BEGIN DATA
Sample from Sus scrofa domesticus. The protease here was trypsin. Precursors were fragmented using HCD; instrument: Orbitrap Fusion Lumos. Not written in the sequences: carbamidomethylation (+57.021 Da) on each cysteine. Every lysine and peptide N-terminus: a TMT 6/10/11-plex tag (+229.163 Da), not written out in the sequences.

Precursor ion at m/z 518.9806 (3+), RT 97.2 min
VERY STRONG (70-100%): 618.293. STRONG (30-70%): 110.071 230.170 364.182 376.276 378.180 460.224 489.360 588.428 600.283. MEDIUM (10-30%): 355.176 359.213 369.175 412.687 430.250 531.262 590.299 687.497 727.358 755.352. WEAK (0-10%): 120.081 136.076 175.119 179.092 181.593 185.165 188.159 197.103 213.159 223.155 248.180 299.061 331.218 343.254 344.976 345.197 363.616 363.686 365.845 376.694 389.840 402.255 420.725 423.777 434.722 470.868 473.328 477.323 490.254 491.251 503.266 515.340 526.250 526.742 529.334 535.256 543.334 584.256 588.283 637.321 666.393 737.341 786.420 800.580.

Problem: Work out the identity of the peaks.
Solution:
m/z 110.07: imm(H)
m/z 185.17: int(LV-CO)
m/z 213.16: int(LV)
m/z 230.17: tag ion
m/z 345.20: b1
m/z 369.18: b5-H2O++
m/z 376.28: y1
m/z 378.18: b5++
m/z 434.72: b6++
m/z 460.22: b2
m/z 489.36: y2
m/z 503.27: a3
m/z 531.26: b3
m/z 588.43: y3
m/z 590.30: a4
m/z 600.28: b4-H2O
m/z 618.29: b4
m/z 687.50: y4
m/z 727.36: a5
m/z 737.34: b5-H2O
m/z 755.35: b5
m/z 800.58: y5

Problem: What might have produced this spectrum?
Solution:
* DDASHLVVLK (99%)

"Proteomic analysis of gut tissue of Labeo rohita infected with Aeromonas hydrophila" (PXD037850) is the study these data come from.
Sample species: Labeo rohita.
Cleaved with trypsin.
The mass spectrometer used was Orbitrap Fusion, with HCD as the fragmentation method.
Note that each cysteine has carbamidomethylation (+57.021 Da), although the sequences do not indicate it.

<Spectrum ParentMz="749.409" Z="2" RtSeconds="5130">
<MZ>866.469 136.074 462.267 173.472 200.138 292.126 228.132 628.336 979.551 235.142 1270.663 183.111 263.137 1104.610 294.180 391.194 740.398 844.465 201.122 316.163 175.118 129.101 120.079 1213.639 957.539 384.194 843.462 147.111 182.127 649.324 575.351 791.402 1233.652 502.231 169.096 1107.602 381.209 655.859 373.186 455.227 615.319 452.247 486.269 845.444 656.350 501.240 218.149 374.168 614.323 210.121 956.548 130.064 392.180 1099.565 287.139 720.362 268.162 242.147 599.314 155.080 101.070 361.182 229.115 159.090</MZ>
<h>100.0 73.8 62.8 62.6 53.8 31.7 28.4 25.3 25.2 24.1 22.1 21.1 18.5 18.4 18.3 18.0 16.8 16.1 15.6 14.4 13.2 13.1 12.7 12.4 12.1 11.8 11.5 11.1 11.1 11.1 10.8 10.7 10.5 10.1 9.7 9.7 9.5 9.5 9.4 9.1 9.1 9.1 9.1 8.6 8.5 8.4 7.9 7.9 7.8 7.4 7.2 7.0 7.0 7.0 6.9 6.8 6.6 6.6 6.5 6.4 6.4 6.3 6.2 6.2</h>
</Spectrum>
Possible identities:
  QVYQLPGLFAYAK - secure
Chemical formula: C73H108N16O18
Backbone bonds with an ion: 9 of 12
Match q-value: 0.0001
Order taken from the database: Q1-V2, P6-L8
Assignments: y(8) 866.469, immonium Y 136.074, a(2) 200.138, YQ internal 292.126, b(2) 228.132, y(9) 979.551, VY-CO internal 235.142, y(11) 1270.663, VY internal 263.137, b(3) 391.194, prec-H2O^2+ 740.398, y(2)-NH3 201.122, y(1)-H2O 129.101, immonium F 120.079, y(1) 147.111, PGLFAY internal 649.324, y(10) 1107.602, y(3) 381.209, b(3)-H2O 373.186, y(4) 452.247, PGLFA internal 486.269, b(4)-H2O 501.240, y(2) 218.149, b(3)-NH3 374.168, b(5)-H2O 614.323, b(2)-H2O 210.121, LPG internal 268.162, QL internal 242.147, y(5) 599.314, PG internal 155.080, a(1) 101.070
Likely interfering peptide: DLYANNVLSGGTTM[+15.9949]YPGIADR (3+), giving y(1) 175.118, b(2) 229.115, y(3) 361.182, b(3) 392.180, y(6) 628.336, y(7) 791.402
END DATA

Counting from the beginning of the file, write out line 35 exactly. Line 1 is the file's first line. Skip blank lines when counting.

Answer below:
Note that each cysteine has carbamidomethylation (+57.021 Da), although the sequences do not indicate it.